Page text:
John Redmond grew up in the village of Ballindaggin, Co. Wexford, where he learned to play the box from Tom Dunne. He was an all-Ireland winner on button accordion before coming to America in 1988. His first CD, East to Northeast, reflected his personal and musical journey from Wexford to the Bronx. The new album, Box Sets, is a tribute to North Wexford, and to his love for his family who still live there. The tunes, all his own compositions, echo his feelings for his childhood home near Mt. Leinster, and for some very special places in the US.
John has been the Traditional Irish-American Musician in Residence at Lehman College. He also teaches at the Woodlawn Arts and Music House, all levels of button accordion, and beginning concertina.
Whether leading his regular Sunday session in the Bronx, or on a concert or festival stage, John is a rock solid player, his music a joyous waterfall that exhilarates both audience and players. Nowhere is this better illustrated than in Box Sets, his second album, sensational music that shines with extraordinary musicianship and luminous compositions.
Box Sets is full of simply beautiful music – a stunning and evocative love letter to John’s friends and family, and to the world around him. Daniel Neely, The Irish Echo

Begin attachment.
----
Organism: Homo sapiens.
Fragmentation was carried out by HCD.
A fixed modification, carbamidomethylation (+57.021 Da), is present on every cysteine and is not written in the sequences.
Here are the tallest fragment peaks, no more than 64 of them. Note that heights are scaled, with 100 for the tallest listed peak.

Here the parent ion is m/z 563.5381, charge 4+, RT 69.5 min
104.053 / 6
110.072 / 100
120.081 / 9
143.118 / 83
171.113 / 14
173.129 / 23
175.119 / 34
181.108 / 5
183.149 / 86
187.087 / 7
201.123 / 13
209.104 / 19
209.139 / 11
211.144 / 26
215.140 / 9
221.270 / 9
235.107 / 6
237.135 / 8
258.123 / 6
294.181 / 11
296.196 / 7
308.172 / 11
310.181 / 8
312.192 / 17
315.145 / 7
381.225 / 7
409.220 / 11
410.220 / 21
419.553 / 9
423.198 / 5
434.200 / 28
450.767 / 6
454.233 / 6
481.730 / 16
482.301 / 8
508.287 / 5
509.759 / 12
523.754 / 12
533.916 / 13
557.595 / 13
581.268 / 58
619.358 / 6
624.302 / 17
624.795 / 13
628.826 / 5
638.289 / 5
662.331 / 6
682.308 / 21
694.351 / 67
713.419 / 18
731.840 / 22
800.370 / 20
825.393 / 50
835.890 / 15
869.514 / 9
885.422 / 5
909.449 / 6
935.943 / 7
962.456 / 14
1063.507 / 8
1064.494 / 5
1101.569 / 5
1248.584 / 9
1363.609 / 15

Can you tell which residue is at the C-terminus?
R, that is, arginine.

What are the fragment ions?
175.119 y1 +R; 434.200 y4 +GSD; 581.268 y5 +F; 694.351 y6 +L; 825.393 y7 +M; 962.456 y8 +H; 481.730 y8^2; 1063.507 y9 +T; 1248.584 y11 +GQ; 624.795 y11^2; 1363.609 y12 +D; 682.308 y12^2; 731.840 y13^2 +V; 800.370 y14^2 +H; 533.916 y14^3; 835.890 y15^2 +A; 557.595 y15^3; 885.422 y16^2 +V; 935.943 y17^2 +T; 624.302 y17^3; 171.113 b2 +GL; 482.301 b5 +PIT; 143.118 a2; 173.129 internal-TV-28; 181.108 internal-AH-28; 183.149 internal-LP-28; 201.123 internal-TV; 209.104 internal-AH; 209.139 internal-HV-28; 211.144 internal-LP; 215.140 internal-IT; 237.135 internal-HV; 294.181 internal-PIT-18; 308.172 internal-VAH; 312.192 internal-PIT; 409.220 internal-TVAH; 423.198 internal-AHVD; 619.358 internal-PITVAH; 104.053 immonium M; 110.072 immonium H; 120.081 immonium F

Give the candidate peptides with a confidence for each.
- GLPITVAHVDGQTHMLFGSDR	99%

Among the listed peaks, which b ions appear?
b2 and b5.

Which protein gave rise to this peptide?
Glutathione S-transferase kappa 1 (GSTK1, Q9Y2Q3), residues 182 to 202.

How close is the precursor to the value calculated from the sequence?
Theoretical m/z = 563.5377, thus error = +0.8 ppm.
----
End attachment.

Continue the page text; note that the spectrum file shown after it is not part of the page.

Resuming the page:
This is a lovely album. Beautifully produced and featuring the very clean, bright style of John Redmond. Make no mistake, this guy can play the box. “Box Sets” is a stunner and a keeper! Bill Margeson, LiveIreland.com, Chicago Irish American News
I hope John is delighted with the way this CD turned out. He certainly should be as his impeccable playing is only matched by his wonderful compositions. A remarkable feat. Kevin Burke
John Redmond has created a gorgeous collection of tunes – all original; all worth repeated play. Kristin McGowan, Irish America
The tempo of Redmond’s playing is never hurried and, more important, never barters vitality for mere virtuosity. His treatment of “Kanturk Polka/Many a Wild Night/Daybreak/Gan Ainm” is spot-on, each note cleanly executed and then strung together to form a sum larger than the parts… Earle Hitchner review of East to Northeast, The Irish Echo